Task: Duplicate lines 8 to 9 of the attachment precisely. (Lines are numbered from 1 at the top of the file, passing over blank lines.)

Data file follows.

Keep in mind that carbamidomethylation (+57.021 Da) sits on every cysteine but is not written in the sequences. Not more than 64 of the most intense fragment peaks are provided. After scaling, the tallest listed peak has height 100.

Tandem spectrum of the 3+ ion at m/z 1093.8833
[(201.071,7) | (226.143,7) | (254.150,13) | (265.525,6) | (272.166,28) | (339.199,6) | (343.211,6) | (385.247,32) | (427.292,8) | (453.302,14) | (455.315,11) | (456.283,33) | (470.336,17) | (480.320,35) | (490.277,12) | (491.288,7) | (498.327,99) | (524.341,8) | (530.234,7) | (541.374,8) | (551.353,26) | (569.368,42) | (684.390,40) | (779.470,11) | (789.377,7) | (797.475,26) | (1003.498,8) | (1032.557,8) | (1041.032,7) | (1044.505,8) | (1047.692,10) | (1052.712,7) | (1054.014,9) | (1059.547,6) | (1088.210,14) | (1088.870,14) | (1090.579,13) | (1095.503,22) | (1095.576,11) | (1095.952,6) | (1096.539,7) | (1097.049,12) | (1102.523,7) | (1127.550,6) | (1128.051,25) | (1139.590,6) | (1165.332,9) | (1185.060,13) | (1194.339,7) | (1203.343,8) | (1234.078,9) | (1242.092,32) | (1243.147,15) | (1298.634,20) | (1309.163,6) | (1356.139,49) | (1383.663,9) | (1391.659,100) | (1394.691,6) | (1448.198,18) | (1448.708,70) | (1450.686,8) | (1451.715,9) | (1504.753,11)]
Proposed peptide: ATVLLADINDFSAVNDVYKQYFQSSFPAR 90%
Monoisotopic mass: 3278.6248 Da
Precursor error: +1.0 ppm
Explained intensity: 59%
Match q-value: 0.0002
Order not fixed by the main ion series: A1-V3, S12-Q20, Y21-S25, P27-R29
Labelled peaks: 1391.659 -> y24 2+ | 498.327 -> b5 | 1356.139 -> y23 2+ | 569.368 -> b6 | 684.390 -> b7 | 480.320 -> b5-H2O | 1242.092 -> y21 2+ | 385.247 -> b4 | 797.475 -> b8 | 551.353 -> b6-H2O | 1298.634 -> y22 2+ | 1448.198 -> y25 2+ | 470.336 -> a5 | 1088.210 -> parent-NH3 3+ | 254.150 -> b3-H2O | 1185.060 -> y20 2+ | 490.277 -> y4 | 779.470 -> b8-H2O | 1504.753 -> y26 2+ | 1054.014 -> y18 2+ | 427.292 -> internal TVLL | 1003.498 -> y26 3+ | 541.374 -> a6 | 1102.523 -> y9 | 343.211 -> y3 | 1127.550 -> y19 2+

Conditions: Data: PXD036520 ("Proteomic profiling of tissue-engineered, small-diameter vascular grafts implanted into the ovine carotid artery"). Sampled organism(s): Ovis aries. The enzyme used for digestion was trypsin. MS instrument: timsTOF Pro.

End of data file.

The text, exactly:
Match q-value: 0.0002
Order not fixed by the main ion series: A1-V3, S12-Q20, Y21-S25, P27-R29